Let's try to sum up what a bummer the last three months have been for the U.S. national team since it qualified for the 2010 World Cup:
• Stars Charlie Davies, Oguchi Onyewu and Clint Dempsey are all in doubt to be ready in time for South Africa due to serious injuries.
• The team is now winless in four straight since clinching its berth at the Cup by beating Honduras in San Pedro Sula in October.
• The "B" team is totally unreliable, based on that humiliating 3-1 loss to what was more or less a "B" Honduras team at Saturday's friendly in Carson, Calif.
• To top it all off, Algeria -- one of the two teams that supposedly makes the U.S.' group this summer an assumed gimme -- is clearly for real after upsetting Ivory Coast, the best African team at the Cup of Nations, on Sunday.
These are truly dog days for Team USA. There's not much positive to take out of the loss to Honduras. And to be fair, this game really doesn't have much bearing on South Africa, as few of the players who appeared are real possibilities to make the World Cup squad. Sixteen players on the 30-man roster have five caps or fewer to their names. The two regulars who started -- Benny Feilhaber and Jonathan Bornstein -- probably won't start for the senior team. Most importantly, with the U.S. down a man after just 17 minutes, the entire complexion of the game changed. Once that happened, even coach Bob Bradley admitted there weren't many positives to take out of the match, which really was just another exercise in building depth for the U.S. pool.
But we have work to do here, as always, which is to evaluate those bubble players on the squad and determine who has played their way into or out of the picture. So here we go with our U.S. Stock Watch.
Center backs. With Onyewu's World Cup in question and Jay DeMerit's durability another question mark, this was Jimmy Conrad's and Chad Marshall's chance to prove they could provide cover in South Africa. And both failed miserably. Conrad's ejection in the 17th minute, obviously, changed everything. Regardless of some questionable refereeing, the Kansas City Wizards captain looked all of his 32 years and made some uncharacteristically dumb errors Saturday from which the U.S. never recovered. A very disappointing performance from one of the bubble veterans who actually has World Cup experience.
Marshall, meanwhile, showed little of the marking ability that has won him two straight MLS Defensive Player of the Year Awards. He was burned several times by Honduras' forwards and was a step late on the second and third goals scored by los Catrachos. Second-half sub Clarence Goodson showed some promise, and provided the U.S.' lone goal in the 70th minute from a header off a corner -- but with eight caps to his name, it's doubtful Bradley would give the Norwegian-leaguer the nod.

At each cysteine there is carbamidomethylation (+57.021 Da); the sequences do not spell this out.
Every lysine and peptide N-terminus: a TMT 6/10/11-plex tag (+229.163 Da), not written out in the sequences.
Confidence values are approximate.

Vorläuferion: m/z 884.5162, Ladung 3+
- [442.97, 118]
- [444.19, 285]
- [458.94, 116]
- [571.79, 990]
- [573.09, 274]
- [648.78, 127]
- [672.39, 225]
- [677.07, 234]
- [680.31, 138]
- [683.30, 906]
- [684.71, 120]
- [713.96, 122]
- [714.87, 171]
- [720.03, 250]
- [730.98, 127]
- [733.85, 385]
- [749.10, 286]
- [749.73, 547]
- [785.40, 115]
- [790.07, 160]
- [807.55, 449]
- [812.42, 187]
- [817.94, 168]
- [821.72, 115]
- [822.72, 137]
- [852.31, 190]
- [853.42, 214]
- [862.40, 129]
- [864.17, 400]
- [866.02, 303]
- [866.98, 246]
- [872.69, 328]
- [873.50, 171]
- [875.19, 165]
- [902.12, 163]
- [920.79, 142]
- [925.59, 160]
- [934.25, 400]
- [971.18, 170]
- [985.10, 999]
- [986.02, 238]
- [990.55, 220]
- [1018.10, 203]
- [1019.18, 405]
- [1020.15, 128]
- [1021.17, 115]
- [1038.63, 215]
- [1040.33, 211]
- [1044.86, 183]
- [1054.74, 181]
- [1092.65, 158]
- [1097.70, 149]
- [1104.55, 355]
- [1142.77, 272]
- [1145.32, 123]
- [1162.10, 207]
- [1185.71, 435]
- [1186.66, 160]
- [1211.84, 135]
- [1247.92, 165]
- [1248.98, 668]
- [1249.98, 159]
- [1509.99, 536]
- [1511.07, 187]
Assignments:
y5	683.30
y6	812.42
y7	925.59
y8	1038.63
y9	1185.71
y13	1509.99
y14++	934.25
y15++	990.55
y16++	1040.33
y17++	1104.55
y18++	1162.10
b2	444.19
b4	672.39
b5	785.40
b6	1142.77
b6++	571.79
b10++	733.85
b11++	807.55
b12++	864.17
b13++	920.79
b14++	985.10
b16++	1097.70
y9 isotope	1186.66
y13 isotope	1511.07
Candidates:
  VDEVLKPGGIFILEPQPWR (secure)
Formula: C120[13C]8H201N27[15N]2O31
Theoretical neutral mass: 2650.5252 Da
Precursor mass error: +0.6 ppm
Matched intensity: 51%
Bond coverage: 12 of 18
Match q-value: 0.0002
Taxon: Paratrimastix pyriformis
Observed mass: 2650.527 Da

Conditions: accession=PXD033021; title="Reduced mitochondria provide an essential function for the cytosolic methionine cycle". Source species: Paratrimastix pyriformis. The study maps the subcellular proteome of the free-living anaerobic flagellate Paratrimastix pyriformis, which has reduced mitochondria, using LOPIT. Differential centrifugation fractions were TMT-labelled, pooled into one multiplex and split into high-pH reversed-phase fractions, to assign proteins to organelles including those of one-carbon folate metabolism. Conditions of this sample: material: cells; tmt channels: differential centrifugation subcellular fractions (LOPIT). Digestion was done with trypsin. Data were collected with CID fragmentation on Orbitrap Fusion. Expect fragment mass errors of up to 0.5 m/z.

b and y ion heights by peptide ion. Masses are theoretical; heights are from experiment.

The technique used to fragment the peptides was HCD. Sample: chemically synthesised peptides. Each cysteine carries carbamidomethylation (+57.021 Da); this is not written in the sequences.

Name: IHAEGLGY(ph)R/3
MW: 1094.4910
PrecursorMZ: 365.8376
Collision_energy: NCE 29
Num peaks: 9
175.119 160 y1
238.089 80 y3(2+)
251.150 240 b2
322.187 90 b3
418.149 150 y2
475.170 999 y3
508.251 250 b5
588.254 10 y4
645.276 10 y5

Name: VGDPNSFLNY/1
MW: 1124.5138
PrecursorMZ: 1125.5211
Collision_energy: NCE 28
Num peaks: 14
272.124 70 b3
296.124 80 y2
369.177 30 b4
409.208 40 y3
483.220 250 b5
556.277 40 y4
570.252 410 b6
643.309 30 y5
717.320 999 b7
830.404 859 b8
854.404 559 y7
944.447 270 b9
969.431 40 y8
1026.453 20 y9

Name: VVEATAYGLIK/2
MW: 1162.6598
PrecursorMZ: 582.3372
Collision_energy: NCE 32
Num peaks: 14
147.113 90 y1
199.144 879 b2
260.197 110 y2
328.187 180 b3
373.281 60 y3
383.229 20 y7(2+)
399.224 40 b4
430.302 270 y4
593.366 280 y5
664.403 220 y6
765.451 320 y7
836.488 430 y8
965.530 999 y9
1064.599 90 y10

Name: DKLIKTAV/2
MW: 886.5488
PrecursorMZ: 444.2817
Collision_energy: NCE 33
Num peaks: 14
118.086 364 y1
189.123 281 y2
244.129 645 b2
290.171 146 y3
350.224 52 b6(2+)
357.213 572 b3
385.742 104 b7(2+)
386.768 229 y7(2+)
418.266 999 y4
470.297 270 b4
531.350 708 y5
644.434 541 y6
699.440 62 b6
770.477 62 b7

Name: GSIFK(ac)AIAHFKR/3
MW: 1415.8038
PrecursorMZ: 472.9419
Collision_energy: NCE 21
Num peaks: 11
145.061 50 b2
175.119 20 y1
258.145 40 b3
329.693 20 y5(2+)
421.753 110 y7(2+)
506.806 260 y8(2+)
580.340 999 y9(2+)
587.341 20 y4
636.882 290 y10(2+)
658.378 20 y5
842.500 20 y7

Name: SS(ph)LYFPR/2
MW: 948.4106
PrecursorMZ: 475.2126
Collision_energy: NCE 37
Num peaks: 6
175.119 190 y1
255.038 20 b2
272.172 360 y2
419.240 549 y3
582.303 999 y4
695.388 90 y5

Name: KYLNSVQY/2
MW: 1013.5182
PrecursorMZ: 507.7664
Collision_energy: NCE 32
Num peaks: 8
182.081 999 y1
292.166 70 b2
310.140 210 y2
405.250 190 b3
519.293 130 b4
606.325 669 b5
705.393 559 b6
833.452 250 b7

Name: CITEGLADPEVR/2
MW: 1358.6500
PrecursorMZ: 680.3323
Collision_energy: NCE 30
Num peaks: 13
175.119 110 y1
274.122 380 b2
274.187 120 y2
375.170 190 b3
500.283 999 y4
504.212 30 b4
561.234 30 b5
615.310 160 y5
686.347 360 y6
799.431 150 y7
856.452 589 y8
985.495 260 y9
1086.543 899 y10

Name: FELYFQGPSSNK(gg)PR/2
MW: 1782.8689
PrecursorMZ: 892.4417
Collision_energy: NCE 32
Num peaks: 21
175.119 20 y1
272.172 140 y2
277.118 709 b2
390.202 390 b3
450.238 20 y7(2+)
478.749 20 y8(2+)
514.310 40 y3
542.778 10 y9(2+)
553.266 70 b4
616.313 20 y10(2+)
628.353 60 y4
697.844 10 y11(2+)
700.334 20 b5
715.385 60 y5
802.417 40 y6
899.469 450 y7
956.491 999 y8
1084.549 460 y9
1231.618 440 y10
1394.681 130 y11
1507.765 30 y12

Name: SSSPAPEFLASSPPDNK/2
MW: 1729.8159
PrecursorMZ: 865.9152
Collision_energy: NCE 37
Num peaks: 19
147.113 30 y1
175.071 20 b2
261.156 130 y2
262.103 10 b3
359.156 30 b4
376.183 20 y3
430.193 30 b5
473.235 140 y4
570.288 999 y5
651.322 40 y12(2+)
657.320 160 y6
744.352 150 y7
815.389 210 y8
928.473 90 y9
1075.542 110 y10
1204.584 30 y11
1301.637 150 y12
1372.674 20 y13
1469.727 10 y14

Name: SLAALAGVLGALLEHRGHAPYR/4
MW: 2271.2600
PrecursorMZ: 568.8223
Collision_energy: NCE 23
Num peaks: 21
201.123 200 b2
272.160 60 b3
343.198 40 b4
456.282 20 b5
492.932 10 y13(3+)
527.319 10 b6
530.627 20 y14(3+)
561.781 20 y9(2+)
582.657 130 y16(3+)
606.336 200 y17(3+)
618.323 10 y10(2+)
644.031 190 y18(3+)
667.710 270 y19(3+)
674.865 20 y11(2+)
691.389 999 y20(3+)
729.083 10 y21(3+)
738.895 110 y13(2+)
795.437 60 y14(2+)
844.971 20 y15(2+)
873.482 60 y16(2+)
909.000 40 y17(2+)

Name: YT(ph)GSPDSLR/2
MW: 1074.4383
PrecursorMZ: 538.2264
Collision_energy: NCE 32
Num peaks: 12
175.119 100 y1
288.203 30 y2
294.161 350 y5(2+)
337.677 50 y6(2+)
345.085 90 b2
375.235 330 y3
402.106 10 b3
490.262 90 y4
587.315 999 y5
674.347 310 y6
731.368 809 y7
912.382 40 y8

Forwards. In another spot up for grabs due to the U.S.' injury problems, Robbie Findley and Jeff Cunningham showed little to inspire any confidence. The former was mostly invisible and had few touches on the ball, especially after Conrad's ejection forced him into a lone striker role up top. Cunningham, meanwhile, despite being MLS' leading scorer last season at age 33, also showed little. In fact, he seemed to sit back more after getting called for some soft fouls early on, almost unwilling to stick his neck out after that. Second-half sub Conor Casey, who was the U.S. hero in October at Honduras, was forced to create his own chances, to disastrous effect. Casey is not a creator. This wasn't his night, either.
The analysts were wrong?
Robbie Rogers. Out of all the players in the starting lineup, the Columbus Crew winger probably had the most to gain out of this friendly. Rogers had played well as a sub in the U.S.' final qualifier against Costa Rica and in November's friendly at Slovakia and was slowly working his way into the World Cup picture. That wasn't the case Saturday night. Rogers was forced into more of a left wing back position after Conrad's position, and his touch looked way off. Twice he gave the ball away -- or worse, simply passed it out of bounds -- on cross-field switches. He lost the ball down the left flank on several occasions, too, killing off potential chances on goal. In the second half, his play picked up a bit. Had his 40-yard bomb not clanked off the post in the 49th minute, he might have turned around his entire game. But all in all, this was a forgettable performance.
Surprisingly, as Sports Illustrated's George Dohrmann writes, it was Bornstein who acquitted himself best in a game where no one really provided any confidence. The Chivas USA defender has had arguably the most up-and-down 12 months of any U.S. player. On Saturday, he was forced to move into Conrad's spot, and he played reasonably well there. That took away one of his best strengths, which is bombing forward from left back. But Jonny B did the job he was given, cutting off some passing lanes, clearing balls and even providing some good tackles. At this point, he's probably no longer a bubble player since the U.S. needs his experience at the position. It's doubtful he'll start, however. You'd have to figure, at least for now, Bradley will go with the veteran wiles of Steve Cherundolo.
What did you think? Agree with my assessments? Did midfielders Sacha Kljestan and Kyle Beckerman work their way back into the mix with their so-so performances? Did anyone else who appeared make a case to be followed further? For instance, Brad Davis or Alejandro Bedoya? Who should get a look in next month's friendly vs. El Salvador in Tampa?